For many people, working remotely sounds like a dream. If you’re stuck working in a traditional office or cubicle setting, you might spend a good portion of your day thinking about the clock. You might feel resentful that you’re stuck inside on a bright sunny day. That’s no way to spend 40 hours a week.
Working remotely from virtually anywhere with a WiFi connection and still getting paid to do it can be your reality. As more young adults flood the workplace, this dream will become more commonplace.
On top of being able to choose your surroundings, working remotely can also come with many benefits for both the employee and employer. People who are concerned about their health might will find remote work offers more than great financial benefits.
1. Working remotely improves health by reducing stress
You know that feeling when your heart starts to beat faster, and you finally admit to yourself you are going to be late. You start thinking about the best excuse to give your boss, but all you really want to do is turn the car around and crawl back into bed. Yeah, stress is a big problem for our health. Running late, meetings with the boss, and traffic are all big stressors these days.
It makes sense then that cutting all these out, can make a big difference in a person’s health both physically and mentally. Working from home can also improve your work-life balance, which in turn lowers stress too.
2. Plan your work schedule around healthy choices
The number one reason people give for not exercising is not having enough time. Think about a traditional work schedule. Now, think about the commute to and from work. For some, the commute alone can be an hour or more one way.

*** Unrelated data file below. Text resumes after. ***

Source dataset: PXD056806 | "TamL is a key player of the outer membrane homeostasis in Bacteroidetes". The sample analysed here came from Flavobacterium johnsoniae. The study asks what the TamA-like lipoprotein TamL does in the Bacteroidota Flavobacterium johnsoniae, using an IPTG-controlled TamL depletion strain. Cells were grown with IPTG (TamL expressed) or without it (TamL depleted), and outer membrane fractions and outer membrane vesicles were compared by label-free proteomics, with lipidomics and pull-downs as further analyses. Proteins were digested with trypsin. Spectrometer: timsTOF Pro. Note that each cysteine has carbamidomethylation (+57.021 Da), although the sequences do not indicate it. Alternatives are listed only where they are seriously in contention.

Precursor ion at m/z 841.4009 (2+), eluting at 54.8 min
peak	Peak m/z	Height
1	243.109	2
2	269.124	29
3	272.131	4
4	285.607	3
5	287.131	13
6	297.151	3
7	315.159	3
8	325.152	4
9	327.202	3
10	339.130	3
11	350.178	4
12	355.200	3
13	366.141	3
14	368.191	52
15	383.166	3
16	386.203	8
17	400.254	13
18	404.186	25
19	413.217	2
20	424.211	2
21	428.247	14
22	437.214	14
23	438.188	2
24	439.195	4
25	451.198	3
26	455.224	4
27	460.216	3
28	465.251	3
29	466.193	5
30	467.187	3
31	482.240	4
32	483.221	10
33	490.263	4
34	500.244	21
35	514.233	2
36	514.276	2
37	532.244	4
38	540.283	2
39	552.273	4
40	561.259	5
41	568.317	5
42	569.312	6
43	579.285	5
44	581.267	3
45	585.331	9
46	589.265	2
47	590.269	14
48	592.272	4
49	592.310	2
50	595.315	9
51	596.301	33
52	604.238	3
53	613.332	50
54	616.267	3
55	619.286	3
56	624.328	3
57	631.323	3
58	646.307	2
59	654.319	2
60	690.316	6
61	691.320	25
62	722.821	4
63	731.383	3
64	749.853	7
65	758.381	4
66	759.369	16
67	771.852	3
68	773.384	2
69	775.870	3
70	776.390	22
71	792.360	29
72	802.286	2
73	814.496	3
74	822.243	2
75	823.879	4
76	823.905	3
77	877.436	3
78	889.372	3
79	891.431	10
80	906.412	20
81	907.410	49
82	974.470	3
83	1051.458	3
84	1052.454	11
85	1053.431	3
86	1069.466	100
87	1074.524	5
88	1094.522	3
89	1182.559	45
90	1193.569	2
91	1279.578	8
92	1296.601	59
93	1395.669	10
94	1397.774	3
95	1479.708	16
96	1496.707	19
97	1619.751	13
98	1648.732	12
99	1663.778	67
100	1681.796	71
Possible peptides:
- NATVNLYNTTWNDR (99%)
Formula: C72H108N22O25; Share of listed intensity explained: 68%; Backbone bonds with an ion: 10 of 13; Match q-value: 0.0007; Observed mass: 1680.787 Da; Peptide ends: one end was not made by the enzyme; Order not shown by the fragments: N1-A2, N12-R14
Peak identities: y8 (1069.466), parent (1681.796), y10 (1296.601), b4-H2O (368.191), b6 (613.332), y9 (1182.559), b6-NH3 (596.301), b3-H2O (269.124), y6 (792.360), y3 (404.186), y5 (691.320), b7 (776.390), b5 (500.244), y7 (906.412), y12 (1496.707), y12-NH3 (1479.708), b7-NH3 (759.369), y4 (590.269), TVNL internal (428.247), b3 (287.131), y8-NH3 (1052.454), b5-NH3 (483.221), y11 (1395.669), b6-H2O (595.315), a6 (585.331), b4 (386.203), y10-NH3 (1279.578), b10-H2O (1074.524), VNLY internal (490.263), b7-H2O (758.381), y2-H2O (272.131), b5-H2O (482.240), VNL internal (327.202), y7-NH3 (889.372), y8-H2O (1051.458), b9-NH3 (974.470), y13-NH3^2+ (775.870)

According to Mayo Clinic, we should aim for 75-150 minutes of aerobic exercise weekly. They also recommend at least two days of strength training.
If you could cut out your commute altogether, you would have more than enough time to hit the gym. You could also rebuild old relationships, plan your meals, or sit and meditate.
3. Working remotely increases autonomy
Autonomy (noun): Independence or freedom, as of the will or one’s actions.
When you no longer have a boss who’s trying to micro-manage your time, you are forced to manage yourself. After a while, you start getting in the swing of things, and your confidence increases.
By increasing one’s own autonomy, a person starts to see how their choices affect themselves, their health, and all the people around them. They start to feel better about their life because they know they are in control of it.
4. More time to sleep in or take an afternoon nap
If the alarm clock is your arch nemesis, remote work might be for you. Our bodies were not designed to wake up that way. We were designed to get up with the sun.
For many people, the number one hurdle in their fight to get healthy is lack of sleep. According to WebMD, when we are well-rested disease risk drops, memory improves, and we are nicer to be around. Sleepy people are grumpy. If you work from home, and you need more sleep, you can plan your work schedule accordingly.
5. Eat lunch from your kitchen, not a drive-thru
A big complaint about trying to get healthy revolves around food. Working at a traditional job can come with temptations that might cause weight gain. How many fast food places do you pass on the way to work every day? What about the fact that it’s always somebody’s birthday at the office and of course there’s cake. And, why are there always donuts at Monday meetings?
Working remotely can improve your health if you eat your meals from home. Homemade foods are less likely to be laced with added sugars and salt. Plus, eating at home costs less than eating out.